“Fear is a disease that eats away at logic and makes man inhuman.” – Marian Anderson
Sadly, the world we all too often live and invest in is a more cyclical world. Its booms are often followed by busts, such as the last two bruising recessions and 50 percent drops in the broader equity markets. Investors suffering through such losses are losing not only sleep, but more importantly time and money. The returns shown by the graph below show losses comparable to the market’s bear market losses of 2000 to 2002, and again from 2007 to 2009. You can see the damage that such interruptions wreak upon a portfolio’s return, as the long-term returns in this illustration are more than 87% less than the returns earned in the more peaceful portfolio above. What a difference! As the saying goes, when you find yourself in a hole the first thing you should do is stop digging. We suggest than an even better outcome is to avoid finding yourself in a hole!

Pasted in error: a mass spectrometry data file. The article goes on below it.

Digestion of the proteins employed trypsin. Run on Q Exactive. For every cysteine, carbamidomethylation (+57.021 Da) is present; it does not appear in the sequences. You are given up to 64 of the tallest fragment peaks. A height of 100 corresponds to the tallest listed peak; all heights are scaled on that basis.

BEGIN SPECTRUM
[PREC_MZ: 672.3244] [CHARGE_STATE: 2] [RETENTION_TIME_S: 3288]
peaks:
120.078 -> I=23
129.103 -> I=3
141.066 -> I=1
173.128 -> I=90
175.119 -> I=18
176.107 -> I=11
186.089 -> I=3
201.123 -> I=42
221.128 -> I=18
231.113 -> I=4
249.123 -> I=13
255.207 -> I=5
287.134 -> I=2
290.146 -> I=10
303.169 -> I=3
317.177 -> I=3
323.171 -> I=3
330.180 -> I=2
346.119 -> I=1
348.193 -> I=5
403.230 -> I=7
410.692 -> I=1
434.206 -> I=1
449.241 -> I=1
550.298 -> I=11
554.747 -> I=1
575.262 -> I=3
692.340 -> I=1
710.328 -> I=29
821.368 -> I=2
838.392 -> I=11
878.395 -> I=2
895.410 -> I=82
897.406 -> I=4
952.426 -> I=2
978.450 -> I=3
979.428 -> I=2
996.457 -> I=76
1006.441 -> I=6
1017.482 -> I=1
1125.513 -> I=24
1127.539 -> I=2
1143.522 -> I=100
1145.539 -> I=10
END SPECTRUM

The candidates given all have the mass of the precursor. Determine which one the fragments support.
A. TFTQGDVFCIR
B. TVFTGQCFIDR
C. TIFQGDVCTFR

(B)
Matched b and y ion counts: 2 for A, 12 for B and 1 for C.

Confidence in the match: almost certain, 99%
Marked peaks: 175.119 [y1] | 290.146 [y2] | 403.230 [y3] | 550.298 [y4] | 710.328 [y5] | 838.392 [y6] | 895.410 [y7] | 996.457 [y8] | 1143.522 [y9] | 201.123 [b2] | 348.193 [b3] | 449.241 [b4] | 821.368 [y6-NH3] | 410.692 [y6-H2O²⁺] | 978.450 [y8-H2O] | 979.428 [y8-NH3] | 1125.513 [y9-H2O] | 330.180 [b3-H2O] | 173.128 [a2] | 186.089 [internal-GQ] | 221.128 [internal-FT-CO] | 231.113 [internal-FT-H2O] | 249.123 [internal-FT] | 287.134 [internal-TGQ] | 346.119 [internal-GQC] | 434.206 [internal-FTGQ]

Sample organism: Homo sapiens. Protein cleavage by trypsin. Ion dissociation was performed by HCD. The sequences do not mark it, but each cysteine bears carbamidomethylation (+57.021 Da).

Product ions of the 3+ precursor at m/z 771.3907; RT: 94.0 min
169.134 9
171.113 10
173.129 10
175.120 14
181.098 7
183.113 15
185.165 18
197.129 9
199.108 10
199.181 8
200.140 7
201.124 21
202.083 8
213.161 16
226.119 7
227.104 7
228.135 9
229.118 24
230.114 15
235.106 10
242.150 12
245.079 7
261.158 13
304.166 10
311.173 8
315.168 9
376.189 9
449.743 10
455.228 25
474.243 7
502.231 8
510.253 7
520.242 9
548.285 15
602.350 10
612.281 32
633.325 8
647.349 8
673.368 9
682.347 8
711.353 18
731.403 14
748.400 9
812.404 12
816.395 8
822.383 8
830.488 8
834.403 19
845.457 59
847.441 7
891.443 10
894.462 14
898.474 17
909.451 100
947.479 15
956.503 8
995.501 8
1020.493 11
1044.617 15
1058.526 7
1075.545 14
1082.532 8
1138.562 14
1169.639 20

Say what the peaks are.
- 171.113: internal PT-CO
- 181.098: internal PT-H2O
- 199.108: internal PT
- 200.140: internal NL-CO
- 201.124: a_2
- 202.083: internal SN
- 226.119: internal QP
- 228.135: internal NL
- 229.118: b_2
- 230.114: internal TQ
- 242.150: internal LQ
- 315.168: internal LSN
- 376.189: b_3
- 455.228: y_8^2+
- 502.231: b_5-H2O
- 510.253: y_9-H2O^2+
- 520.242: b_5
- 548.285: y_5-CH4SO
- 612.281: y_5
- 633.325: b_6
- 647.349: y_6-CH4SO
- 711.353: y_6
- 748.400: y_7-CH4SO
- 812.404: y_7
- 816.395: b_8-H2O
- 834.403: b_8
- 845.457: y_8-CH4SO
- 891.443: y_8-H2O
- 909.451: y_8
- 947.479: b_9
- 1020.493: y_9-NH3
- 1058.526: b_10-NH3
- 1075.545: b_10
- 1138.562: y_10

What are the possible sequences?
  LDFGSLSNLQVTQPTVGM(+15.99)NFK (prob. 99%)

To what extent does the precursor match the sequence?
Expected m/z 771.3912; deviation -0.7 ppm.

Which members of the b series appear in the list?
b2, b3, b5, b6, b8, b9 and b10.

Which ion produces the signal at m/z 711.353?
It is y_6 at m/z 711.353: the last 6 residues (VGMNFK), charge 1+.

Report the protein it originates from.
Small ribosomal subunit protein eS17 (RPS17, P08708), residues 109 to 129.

The graph below we believe is equally powerful and instructive. It shows that, after suffering through this example of painful bear markets, investors would require much higher returns, from 68% to 175% higher in fact, to end up with a comparable amount of money shown in the smooth and un-interrupted returns of the first graph. That’s the power of avoiding losses. So, it’s our conclusion that one of the best strategies should include both solid long-term returns during an upcycle buttressed by strong downside protection during the most painful drawdowns, as the chart below demonstrates.